Activists Plan To Fight Link Of N.Y. Banks
A powerful community group is getting ready to challenge the proposed merger of Chemical Banking Corp. and Manufacturers Hanover Corp.
The Association of Community Organizations for Reform Now, knows as Acorn, plans to ask the Federal Reserve Board to block the deal under either the Community Reinvestment Act or federal antitrust law or both, an adviser to the group said in an interview.
The group plans to determine its course by early next week.
Group Compiles Data
"We anticipate being able to do a CRA challenge and an antitrust challenge as well," said Nikos Valance, the adviser. Mr. Valance is working with the Financial Democracy Campaign, which includes Acorn and other community organizations.
Mr. Valance said it was too early to discuss the specifics of the planned challenges. "We are in the process of gathering data," he said.
Meanwhile, a New York State legislator has called on regulators to block the proposed merger unless both banks guarantee that their branches in low-income neighborhoods will remain open.
CRA challenges are also expected to drop up in the proposed merger of NCNB Corp. and C&S/Sovran Corp. NCNB Corp. chairman Hugh L. McColl Jr. said he "expects some challenges" but doubted they would delay the transaction.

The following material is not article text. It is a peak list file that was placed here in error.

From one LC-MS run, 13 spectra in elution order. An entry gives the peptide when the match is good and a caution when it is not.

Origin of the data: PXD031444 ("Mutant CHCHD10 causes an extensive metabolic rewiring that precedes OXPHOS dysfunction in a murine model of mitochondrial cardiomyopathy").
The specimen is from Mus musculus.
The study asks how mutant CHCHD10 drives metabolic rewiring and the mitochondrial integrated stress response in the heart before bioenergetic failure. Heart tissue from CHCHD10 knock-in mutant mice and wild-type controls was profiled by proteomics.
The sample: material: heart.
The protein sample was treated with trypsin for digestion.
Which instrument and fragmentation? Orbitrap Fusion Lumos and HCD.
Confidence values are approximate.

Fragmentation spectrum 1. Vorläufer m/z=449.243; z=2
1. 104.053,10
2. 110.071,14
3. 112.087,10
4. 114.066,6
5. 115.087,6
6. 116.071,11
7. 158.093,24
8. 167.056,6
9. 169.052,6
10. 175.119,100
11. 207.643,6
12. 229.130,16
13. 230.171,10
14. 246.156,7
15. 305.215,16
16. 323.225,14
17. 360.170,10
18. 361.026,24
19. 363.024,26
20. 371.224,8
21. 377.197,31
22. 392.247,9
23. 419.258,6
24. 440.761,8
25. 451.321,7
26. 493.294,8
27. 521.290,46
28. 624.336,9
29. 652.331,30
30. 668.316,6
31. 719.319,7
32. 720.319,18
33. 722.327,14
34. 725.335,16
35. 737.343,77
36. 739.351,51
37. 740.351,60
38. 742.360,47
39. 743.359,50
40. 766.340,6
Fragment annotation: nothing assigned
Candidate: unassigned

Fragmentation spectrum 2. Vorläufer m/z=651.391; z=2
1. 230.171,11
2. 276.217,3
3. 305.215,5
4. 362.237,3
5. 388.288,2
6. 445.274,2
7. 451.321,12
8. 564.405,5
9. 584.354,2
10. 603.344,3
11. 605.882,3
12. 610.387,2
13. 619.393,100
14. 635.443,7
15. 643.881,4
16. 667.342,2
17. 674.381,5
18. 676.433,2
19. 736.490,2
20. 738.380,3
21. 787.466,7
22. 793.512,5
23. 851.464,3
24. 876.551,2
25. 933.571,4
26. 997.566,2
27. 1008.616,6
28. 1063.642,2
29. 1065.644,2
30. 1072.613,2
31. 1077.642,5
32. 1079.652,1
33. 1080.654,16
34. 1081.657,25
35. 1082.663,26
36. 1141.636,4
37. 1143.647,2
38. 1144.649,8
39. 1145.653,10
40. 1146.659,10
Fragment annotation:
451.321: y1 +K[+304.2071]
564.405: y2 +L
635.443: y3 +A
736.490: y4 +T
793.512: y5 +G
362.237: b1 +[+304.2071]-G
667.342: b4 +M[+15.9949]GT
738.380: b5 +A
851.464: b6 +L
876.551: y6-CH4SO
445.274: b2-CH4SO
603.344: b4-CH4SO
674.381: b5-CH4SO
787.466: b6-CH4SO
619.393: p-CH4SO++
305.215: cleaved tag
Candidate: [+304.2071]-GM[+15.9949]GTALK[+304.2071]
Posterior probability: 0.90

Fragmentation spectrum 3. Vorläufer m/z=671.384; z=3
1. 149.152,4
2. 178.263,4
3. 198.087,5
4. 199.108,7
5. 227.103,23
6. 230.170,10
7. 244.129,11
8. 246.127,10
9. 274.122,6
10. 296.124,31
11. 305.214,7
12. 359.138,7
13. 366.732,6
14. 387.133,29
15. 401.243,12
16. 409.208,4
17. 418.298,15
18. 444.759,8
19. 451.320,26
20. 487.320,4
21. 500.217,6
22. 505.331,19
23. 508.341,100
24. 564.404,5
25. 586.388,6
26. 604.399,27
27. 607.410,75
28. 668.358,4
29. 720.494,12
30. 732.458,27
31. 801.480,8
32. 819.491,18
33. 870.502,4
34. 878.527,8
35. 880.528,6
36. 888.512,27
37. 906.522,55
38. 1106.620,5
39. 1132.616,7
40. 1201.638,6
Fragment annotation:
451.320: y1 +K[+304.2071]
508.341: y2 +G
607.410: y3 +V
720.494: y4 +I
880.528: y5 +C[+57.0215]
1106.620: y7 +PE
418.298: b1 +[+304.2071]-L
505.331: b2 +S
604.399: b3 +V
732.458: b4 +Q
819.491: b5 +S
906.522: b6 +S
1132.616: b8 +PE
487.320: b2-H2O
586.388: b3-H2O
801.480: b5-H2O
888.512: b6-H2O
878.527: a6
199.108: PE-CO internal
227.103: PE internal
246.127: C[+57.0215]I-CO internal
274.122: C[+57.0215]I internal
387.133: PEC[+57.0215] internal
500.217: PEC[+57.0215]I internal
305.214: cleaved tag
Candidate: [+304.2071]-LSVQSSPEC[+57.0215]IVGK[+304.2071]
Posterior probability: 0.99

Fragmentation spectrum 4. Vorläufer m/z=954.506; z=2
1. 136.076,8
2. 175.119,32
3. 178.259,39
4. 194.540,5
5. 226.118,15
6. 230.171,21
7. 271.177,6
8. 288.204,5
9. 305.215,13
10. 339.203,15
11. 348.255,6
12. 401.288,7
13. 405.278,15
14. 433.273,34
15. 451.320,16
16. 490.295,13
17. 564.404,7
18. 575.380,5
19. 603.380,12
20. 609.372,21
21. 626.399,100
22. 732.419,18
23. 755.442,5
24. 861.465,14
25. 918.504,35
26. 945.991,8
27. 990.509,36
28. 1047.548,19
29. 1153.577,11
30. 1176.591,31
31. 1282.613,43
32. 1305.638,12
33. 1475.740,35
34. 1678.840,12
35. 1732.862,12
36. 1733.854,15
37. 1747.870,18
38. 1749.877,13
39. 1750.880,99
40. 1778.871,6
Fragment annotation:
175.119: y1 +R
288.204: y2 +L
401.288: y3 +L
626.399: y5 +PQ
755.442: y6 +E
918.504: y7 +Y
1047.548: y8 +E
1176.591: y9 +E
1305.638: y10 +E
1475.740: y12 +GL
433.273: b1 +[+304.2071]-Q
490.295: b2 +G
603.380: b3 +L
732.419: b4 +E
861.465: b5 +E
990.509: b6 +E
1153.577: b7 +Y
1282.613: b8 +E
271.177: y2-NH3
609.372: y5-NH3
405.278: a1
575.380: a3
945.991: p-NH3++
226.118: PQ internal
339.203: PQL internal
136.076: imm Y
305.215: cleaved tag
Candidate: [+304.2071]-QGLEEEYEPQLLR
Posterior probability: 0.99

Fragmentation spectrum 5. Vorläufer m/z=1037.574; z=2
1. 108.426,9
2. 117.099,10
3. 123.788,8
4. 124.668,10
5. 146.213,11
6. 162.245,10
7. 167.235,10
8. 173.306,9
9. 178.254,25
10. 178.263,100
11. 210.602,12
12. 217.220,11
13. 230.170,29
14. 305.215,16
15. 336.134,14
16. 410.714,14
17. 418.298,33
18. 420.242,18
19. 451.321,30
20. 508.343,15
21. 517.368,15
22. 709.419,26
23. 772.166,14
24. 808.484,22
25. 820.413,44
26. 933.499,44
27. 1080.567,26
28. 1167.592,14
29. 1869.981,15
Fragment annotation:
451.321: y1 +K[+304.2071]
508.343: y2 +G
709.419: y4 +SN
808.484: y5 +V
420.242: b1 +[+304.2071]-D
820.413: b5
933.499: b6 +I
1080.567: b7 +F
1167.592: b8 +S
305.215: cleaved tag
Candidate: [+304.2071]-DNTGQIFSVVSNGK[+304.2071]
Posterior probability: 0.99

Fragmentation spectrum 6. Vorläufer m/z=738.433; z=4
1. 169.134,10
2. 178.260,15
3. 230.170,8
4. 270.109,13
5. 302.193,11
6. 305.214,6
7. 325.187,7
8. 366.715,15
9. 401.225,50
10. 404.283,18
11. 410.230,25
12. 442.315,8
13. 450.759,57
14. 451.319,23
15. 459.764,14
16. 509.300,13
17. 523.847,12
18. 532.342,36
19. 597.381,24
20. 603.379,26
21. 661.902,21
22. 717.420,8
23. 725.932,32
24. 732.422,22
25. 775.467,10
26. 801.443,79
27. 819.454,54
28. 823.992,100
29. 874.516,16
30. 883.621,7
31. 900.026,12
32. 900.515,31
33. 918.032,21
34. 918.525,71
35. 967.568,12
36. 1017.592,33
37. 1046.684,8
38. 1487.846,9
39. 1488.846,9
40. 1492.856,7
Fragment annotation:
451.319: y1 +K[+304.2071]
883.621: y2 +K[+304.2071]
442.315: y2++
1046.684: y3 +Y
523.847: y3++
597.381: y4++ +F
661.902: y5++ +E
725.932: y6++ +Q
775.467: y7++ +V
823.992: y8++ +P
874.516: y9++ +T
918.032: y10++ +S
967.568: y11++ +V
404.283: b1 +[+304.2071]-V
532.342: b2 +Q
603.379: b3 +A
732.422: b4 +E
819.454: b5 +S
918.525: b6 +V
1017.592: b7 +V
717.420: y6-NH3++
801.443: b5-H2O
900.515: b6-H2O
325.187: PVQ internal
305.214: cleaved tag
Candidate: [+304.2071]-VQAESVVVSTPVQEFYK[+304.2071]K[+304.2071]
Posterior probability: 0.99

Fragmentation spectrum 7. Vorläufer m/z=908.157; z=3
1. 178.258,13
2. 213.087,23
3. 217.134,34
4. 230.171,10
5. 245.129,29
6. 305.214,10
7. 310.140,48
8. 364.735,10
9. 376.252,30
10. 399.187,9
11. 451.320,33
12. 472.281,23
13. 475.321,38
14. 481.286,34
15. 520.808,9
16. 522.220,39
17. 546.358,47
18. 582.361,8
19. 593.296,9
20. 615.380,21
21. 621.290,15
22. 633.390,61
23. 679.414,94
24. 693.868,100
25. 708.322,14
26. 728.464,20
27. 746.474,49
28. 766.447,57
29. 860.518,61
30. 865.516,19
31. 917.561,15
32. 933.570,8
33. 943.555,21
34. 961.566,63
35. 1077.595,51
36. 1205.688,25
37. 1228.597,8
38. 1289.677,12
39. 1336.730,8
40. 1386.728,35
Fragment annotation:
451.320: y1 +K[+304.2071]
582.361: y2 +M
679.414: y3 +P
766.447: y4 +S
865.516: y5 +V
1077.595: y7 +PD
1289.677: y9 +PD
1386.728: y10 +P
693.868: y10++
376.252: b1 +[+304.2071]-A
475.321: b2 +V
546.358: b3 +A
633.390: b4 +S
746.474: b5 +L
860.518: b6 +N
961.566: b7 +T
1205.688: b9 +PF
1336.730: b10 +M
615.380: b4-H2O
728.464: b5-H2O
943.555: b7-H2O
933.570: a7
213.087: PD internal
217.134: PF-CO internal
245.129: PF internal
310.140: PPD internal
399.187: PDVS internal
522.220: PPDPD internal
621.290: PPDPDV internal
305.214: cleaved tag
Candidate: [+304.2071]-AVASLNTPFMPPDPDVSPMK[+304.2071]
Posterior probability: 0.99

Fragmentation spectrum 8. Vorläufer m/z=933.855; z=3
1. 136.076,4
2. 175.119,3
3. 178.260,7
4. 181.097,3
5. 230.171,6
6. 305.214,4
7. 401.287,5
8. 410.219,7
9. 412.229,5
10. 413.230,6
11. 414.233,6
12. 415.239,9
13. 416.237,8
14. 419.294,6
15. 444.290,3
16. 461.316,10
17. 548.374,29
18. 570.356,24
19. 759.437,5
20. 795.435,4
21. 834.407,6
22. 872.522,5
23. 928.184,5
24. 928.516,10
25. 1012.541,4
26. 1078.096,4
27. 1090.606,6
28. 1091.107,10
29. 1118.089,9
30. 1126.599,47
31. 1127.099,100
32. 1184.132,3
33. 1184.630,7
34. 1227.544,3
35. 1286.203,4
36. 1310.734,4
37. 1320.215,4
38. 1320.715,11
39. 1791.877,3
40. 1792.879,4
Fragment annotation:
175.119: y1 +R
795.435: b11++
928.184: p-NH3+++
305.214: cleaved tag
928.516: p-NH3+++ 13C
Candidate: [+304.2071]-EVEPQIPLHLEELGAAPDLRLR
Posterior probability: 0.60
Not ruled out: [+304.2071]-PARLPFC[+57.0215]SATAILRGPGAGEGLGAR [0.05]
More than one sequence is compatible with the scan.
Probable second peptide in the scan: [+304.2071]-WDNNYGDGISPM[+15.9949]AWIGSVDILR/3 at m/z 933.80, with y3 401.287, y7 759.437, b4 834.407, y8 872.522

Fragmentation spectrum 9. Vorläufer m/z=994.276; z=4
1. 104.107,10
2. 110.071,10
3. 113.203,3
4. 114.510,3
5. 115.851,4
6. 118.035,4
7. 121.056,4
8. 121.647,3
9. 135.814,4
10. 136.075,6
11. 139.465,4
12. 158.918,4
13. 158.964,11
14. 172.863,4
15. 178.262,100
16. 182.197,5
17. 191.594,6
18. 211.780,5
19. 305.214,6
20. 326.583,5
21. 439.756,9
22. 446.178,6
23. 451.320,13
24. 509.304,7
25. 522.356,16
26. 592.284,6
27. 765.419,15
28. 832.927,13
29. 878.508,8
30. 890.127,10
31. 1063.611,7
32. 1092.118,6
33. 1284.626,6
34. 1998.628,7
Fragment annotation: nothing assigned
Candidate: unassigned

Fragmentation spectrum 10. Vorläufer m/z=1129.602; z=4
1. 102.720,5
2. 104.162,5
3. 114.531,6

State Legislator's Conditions
State Sen. Franz S. Leichter, a Manhattan Democrat, held a press conference Tuesday to make public a letter he had sent to Derrick Cephas, New York's superintendent of banks, concerning the Chemical-Hanover pact.
Sen. Leichter, a longtime critic of New York's banks, stated that the merger should be approved only if the two banks agree to identify their branches in underserved communities; guarantee that, if an identified branch is closed, its surrounding community will still have access to banking services; and guarantee no reduction in money available to small businesses and to housing projects for people with low and moderate incomes.
"He expresses some serious concerns, and we intend to look into them," Mr. Cephas said.
Mr. Leichter has also written the Federal Reserve Board and the U.S. Justice Department. These letters include data from a study the senator released in 1989 showing that branch closings were accelerating in New York City, with black and Hispanic neighborhoods suffering the most.
Massive Presence in N.Y.
If combined, Chemical and Hanover would have 436 branches in the New York City metropolitan area. About 70 branches overlap, and some of those are slated to be closed.
Upon announcing their merger agreement last week, Chemical and Hanover said the combined bank would have more branches in low- and middle-income neighborhoods than any other in New York.
In March, the Federal Reserve Bank of New York gave Hanover its highest possible rating for Community Reinvestment Act compliance.
Chemical has not undergone a federal CRA exam since the law was amended to require those ratings be made public. The bank has, however, gotten the highest possible CRA rating from the New York State banking department.